Flood Watch Continues, Monsoon- Nonsoon, Gone Soon

Here is the latest from NWS

“Flood Watch
National Weather Service Grand Junction CO
604 AM MDT Sun Aug 11, 2019

Southwest San Juan Mountains-Animas River Basin-
604 AM MDT Sun Aug 11 2019


The Flash Flood Watch continues for  

* The 416 Fire Burn Scar in Northwest La Plata County.

* Through 9 PM MDT this evening

* National Weather Service Meteorologists are forecasting heavy
rainfall over and near the 416 Fire burn scar, which may lead
to flash flooding and debris flows. In addition to the heavy
rainfall portions of the 416 burn scar received around one
inch of rain Friday so the ground is likely saturated in spots
and therefore it may increase the runoff.

* The potential for heavy rainfall over the 416 Wildfire burn
scar is of particular concern due to the threat of debris
flows and flash flooding. Residents near this wildfire burn
scar and along the Highway 550 corridor near Hermosa should
prepare for potential flooding impacts. Be sure to stay up to
date with information from local authorities.”

All of that being said the new morning model runs show the continuing trend of moving the heaviest precip into Archuleta County this afternoon, hopefully, some of Eastern La Plata will get in on that since they have been repeatedly blanked by the last couple of events.

I found this interesting in the overnight AFD (area forecast discussion), it shows how uncertain they are about what to expect.

“It is important to stress that, even in the short-term,
significant discrepancies can emerge amongst forecast models.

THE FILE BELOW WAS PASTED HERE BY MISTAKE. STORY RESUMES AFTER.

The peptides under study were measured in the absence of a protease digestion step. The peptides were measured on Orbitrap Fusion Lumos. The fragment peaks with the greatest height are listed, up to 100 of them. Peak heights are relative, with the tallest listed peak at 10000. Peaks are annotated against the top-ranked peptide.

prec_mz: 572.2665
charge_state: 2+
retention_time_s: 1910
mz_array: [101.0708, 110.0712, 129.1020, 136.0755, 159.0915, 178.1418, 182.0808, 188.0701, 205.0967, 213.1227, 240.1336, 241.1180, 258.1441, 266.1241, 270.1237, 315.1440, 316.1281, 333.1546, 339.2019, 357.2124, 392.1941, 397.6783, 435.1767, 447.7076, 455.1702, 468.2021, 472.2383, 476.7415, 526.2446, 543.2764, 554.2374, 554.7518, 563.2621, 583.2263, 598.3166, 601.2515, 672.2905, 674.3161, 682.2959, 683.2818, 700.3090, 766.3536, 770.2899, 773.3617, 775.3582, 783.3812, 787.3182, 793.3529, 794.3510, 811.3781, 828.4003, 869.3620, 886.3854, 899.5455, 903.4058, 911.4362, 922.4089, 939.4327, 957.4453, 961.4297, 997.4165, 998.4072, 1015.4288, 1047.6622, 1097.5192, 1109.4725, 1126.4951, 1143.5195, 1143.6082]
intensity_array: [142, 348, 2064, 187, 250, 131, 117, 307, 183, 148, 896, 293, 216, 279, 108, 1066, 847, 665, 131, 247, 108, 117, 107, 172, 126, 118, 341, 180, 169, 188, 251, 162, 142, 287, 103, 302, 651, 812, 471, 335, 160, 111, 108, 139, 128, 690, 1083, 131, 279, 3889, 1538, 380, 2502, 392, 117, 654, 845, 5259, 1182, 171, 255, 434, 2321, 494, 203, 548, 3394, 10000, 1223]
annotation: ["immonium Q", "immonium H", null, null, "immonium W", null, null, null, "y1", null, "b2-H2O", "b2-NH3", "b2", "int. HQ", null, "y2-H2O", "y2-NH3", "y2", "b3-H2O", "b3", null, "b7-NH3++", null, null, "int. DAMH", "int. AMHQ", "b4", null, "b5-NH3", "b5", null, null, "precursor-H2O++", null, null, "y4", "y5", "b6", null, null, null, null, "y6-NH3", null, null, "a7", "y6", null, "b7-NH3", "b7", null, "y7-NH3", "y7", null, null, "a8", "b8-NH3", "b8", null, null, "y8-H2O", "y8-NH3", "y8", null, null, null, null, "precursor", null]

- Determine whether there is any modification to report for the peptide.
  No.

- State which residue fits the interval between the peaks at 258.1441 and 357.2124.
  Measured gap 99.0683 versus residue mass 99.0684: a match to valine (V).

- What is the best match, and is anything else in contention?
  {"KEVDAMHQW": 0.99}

While the presence of the shortwave is evident in the latest model
runs, the exact track remains uncertain. Looking at the high-
resolution models, the NAM12 carries the shortwave from the west-
central New Mexico north into Archuleta County before drifting
east. The HRRR has a similar origin point, only it advects the
shortwave further north along the Continental Divide before
tracking east. As far as the extended models go, both the Euro and
the Canadian favor the more southerly track while the GFS is
similar to the HRRR. The ultimate track of the shortwave this
afternoon and evening will considerably alter storm coverage and
intensity, especially if the greater support aloft remains to the

I understand the CYA but she references the NAM12 model which is hardly ever used anymore, the HRRR model that does not work in mixed terrain (it works GREAT over flat terrain), and the GFS, well, you know how I feel about that.

So, the WRF which was about 75% useful last winter, is the only real alternative for us to reference. That being said it was wrong yesterday morning and Friday morning.

Here is animated future radar from 9 am this morning through Monday at 6 am.


This shows a crushing blow to Pagosa around 4-6 pm this afternoon. My only issue is that there is still a lot of available moisture to the west. Clouds kill convection, there are plenty of clouds today, it will take another trigger, voila another shortwave.


Here is the moisture plume.


Will some of us get a repeat of Friday? Will the heaviest rains track over Pagosa? Will they miss everyone and go north? Hell if I know. This reminds me of the problems I had with the models during the 17-18′ winter. I am anxious to see the first major trough come into the west, also the possibility of a recurving typhoon or cyclone in the hyper-active western pacific.

This week, Monday through at least Wednesday, drier weather will prevail for low and most middle elevations. However, in the higher terrain, there will be a chance of high heat based thunderstorms (Nonsoon) nearly every day.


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